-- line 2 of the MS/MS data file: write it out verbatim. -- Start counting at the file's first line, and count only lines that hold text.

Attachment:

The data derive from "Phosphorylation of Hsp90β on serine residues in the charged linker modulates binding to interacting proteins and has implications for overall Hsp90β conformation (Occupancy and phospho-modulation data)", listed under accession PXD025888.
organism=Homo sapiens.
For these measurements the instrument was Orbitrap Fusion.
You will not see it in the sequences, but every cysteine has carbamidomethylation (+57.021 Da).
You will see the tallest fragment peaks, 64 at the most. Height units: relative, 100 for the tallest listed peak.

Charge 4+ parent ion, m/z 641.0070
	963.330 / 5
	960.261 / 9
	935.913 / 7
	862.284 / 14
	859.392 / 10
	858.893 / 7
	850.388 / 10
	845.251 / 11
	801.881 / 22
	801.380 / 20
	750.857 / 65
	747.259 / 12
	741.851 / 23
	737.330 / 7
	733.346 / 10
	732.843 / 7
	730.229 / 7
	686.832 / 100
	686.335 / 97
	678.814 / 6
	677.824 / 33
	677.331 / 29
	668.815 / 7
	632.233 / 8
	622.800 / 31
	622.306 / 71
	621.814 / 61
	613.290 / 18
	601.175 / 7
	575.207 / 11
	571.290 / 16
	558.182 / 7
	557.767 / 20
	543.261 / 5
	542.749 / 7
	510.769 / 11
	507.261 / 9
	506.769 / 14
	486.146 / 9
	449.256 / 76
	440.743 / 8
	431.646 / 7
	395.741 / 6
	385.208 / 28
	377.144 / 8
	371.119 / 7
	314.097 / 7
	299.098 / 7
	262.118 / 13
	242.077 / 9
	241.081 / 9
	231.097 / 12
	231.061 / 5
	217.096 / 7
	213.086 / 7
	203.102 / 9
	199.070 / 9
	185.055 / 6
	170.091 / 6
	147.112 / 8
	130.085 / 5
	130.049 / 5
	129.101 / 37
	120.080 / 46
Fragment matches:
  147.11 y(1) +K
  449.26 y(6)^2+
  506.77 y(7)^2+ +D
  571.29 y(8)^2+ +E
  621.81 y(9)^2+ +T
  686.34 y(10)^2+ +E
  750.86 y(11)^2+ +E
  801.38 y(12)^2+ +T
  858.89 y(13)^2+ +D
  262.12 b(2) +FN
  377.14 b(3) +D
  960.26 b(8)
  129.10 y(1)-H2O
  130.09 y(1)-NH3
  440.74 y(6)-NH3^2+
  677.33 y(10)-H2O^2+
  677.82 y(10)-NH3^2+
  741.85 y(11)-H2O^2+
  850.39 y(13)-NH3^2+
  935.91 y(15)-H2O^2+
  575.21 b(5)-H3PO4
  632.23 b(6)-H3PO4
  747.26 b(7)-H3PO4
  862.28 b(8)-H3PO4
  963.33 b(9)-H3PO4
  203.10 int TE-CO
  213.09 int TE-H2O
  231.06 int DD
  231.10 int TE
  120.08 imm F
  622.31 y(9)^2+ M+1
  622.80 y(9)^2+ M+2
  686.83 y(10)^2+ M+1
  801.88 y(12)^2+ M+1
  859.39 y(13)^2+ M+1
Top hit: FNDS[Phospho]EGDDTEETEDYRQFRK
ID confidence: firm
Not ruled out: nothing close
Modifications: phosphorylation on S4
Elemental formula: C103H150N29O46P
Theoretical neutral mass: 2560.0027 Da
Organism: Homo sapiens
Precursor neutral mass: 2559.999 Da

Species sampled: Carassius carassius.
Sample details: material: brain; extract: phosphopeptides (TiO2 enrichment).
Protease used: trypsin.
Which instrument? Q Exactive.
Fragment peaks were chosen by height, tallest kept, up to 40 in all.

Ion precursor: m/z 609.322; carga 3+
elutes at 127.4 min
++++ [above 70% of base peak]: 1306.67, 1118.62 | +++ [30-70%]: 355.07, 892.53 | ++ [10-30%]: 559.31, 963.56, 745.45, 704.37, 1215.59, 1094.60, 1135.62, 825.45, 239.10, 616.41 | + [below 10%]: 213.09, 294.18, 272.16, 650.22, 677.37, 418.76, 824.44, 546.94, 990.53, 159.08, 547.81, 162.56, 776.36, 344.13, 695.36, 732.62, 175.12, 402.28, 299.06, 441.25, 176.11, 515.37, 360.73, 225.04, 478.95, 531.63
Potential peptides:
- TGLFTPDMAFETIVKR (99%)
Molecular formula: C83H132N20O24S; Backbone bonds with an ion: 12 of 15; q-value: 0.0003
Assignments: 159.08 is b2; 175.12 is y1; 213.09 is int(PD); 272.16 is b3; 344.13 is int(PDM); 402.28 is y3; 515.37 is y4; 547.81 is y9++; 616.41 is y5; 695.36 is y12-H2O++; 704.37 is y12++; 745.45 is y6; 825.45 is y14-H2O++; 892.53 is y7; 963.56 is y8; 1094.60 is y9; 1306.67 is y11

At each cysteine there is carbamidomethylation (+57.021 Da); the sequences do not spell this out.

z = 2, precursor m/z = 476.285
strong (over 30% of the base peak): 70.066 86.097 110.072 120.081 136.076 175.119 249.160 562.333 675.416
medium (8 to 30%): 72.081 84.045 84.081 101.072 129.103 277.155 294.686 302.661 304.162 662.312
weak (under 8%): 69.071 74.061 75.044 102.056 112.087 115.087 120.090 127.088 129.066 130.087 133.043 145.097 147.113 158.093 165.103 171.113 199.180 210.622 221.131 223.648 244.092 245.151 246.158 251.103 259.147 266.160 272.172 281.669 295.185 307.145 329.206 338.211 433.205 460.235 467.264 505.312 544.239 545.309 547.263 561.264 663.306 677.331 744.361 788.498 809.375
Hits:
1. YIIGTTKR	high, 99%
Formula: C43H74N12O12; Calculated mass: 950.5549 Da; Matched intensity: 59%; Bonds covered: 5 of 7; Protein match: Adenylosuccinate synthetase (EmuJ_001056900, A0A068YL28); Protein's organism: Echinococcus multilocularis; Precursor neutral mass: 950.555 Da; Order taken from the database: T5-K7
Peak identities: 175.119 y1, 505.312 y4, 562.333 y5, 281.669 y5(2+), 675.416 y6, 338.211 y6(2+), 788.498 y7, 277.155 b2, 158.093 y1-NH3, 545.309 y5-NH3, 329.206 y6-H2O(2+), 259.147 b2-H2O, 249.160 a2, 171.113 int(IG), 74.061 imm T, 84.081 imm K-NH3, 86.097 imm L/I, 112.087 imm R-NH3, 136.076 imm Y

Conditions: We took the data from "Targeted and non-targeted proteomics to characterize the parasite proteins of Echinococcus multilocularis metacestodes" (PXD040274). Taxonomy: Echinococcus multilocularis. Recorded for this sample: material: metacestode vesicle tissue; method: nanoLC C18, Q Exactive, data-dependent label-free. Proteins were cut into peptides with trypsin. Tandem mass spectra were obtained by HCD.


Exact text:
organism=Homo sapiens.